Financial System Reforms Over the Literature Review

Excerpt from Literature Review :

3.2.3 Portfolio Diversification of Investment in Global Property Markets

Because the global property markets are affected by globalization and specific country / regional factors, means that the overall amounts of risks will vary, the most notable include: transparency and efficiency. Where, each country / region has different on laws and regulations pertaining to the real estate markets. This means that the risks in a number of different markets will depend upon specific market conditions themselves, reflecting these two factors. To protect themselves against these kinds of risks, many investors will often seek to diversify their portfolio. Diversification is: when you are investing a number of different asset classes in real estate, across a variety of countries / regions. The idea is that if a risk occurs in a specific country or region, the other areas that you are diversified in will protect you against the severity of the declines. For example, someone who invested in the U.S. real estate market might diversify in Canada to reduce their exposure to risks in the U.S. This is because Canada has tougher regulations on real estate investing, which causes prices to remain more stable in comparison to the United States. (MacGee 2009) A prudent investor could theoretically invest in Canada to help mitigate the possible risks faced in the U.S. real estate market. Such a strategy is often used involving a number of different countries. This is designed, to reduce the overall risks that a portfolio of real estate could be exposed to.

3.3 Transparency and Efficiency in the Global Property Markets

One of the biggest issues facing the global property markets in the past was transparency and efficiency. This is because many markets were considered to be closed or limited, as far as how much money foreign investors can invest in a particular country. Then, the various reporting statistics on the market and the difficulty of buying or selling a property were: the biggest factors that limited the amounts of investment capital into this area. As a result, many of the real estate markets benefited the local entrepreneur in the past. However, over the last ten years, globalization has caused transparency and efficiency to increase in many property markets around the world. As a result, foreign investors in these markets are demanding increased amounts of information on the property before investing to include: accurate market information, property rights / contracts that are enforceable, equality during the transaction process, professional standards and a reliable benchmark for measuring changes in prices. Once this begins to take place consistently, means that a change will occur in the overall transparency and efficiency of the various real estate markets around the world. A good example of this can be seen by looking no further than in a report released by Jones Lang LaSalle, where they found that transparency / efficiency are increasing in a number of different markets. Because numerous foreign investors no longer at a disadvantage in many markets, in comparison to local real estate entrepreneurs. This is because these improvements were seen in a number of different mechanisms that are helping to increase the overall amounts of transparency / efficiency. To include: improved regulation of many different real estate markets, greater public disclosure from real estate companies and many markets introducing public / private benchmarks for measuring volatility. While these different areas have helped improved transparency / efficiency, the report also found that there were still many different challenges faced by these markets. The most notable would include: the underperformance of all public / private benchmarks, the fact that many countries have still not embraced performance based indexes and the various taxation issues. (Transparency Improves Around the World, 2006)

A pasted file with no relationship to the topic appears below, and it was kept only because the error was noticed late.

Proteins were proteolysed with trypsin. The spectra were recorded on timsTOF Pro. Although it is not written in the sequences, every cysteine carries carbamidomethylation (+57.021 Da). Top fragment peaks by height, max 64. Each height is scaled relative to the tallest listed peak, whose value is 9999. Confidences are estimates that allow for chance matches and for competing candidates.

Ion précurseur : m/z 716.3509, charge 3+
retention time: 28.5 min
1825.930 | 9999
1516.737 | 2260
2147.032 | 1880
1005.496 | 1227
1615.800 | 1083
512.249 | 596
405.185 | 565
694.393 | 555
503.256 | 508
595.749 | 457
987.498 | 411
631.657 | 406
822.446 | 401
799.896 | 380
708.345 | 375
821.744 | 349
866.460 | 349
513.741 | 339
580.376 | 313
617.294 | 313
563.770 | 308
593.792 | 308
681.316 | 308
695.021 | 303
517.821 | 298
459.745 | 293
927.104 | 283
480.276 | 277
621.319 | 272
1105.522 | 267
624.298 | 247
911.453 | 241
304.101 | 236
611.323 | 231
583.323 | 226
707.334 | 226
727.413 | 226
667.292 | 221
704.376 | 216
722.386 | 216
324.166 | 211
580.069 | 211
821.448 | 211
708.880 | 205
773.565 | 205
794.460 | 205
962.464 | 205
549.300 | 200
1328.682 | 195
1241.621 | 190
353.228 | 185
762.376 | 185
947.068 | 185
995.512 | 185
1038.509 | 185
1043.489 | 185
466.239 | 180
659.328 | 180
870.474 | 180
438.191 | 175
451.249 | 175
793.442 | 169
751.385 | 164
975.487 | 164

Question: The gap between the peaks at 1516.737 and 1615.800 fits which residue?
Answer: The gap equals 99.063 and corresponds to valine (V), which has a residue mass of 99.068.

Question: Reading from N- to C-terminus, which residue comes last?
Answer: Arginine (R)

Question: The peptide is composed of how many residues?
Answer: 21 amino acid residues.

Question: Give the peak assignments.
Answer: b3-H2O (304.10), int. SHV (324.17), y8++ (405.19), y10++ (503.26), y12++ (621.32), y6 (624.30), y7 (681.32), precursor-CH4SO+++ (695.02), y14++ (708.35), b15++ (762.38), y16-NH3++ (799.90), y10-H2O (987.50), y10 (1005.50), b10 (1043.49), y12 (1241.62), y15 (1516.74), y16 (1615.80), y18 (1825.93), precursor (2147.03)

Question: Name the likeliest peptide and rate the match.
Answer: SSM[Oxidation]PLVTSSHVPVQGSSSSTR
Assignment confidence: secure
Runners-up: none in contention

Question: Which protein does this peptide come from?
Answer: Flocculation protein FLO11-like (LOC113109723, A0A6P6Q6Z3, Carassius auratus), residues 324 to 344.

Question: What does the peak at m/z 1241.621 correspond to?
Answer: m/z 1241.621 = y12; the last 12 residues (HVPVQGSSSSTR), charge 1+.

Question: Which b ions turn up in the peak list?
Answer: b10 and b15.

What all this shows, is how the global property market has seen increased amounts of transparency and efficiency. However, despite these different challenges many of these indexes are underperforming the actual markets and many countries still have not adopted performance benchmarks. Then, when you combine this with the different taxation issues, means that these issues will continue to affect transparency / efficiency. This is problematic, due to the fact that the underperforming indexes in relations with the actual market shows that transparency needs to increase even more. Where, if these markets have the right amounts of transparency, the performance of the bench marks will mirror the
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actual market itself. Then, the reality that many countries are slow to adopt such benchmarks is: an indication that increased amounts of transparency around the globe needs to have more far reaching effects. Where, those markets that are facing one of these different situations can be able to improve, which will help increase the overall amounts of FDI being invested in a country.